The other contribution was to try to simplify the composition of the hospital course narrative. The Electronic Health Record (EHR) had a handoff tool that was intended to keep a running record of the encounter so residents could keep each other appraised when they were covering for one another. They invest a few moments each day to keep the narrative current and accurate. On the day of discharge, they would just need to update the final instructions. There was a radio button to import that narrative into the hospital course section. Of course, the story is only as good as the effort that the provider puts in.
Which brings people to ChatGPT, the artificial intelligence (AI) chatbot that can produce diverse writings such as poetry, songs, essays, and informational materials? Recently, there was an article published in The Lancet regarding the use of AI technology to generate discharge summaries. The sample they gave seemed rather generic, but it was an uncomplicated total hip replacement surgery, and one might imagine that perhaps it was reflective of a routine hospital course. It would have been interesting to see the ChatGPT tackle a complicated ICU case.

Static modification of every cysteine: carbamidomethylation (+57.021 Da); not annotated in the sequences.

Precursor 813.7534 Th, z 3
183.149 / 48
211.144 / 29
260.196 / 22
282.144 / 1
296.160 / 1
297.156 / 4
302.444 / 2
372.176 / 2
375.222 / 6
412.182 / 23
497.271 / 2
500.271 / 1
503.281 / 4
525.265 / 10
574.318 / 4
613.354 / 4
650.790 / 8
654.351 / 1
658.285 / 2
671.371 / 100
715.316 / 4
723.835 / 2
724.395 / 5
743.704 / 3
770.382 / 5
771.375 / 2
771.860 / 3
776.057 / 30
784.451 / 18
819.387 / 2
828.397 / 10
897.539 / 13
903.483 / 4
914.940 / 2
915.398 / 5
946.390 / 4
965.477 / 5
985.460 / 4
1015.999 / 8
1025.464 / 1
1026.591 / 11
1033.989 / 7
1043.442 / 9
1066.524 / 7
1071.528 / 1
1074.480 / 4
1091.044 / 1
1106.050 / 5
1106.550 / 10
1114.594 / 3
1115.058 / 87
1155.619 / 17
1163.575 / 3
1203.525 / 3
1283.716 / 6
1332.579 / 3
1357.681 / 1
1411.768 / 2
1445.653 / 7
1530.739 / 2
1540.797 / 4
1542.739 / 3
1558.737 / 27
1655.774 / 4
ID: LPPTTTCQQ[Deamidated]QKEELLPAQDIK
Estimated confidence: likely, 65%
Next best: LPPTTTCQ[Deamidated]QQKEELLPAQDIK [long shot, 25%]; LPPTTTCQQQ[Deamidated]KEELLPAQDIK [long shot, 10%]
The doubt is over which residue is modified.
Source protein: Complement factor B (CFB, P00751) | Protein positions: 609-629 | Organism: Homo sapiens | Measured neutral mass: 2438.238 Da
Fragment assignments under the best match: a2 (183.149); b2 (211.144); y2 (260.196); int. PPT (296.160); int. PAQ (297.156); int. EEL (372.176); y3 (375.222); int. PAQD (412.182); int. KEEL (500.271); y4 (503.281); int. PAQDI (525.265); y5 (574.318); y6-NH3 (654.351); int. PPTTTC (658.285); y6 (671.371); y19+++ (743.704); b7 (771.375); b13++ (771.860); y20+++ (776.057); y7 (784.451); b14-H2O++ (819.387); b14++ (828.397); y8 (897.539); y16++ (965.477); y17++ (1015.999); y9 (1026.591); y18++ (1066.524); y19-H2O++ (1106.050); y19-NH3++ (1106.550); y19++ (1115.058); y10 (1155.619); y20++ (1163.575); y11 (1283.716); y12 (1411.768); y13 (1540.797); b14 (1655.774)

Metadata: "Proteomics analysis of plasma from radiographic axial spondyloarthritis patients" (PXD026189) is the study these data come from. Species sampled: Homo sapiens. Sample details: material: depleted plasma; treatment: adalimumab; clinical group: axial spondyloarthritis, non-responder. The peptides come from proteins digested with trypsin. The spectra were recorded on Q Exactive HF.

The problem with using this technology to create the discharge summary is that the output is only as good as the input. If the entire hospital course is copied and pasted, the chatbot may have as much difficulty sorting out the salient features as we do when we are reading the medical record. And it should go without saying, but it can’t, that the provider would be obligated to read and edit the document to ensure accuracy. Unfortunately, this will be the downfall. It is too easy to let technology do the work – similar to the shortfalls of computer-assisted coding or clinical documentation integrity. If the human being doesn’t put in the time and effort to ensure correctness, it is often not correct or complete.
However, ChatGPT or a similar tool will soon be composing discharge summaries. Since it won’t think documentation is a burden, on the whole, its discharge summaries will be as good if not better than the majority of those crafted now by overworked and under motivated providers. Medical staff bylaws are going to need a revision. The policy should include that the provider who cares for the patient must review the discharge summary; they are still going to have to affix their signature to it. No disclaimer saying “please forgive any errors the chatbot made” is going to absolve them of their responsibility; they will still be held accountable.
Documentation is a burden, it is a responsibility. Effective documentation contributes to excellent medical care by facilitating clinical communication. The issue is that providers are given precious little guidance as to how to craft accurate, reliable, and helpful documentation.
For More Information: https://icd10monitor.medlearn.com/is-chatgpt-appropriate-for-discharge-summaries/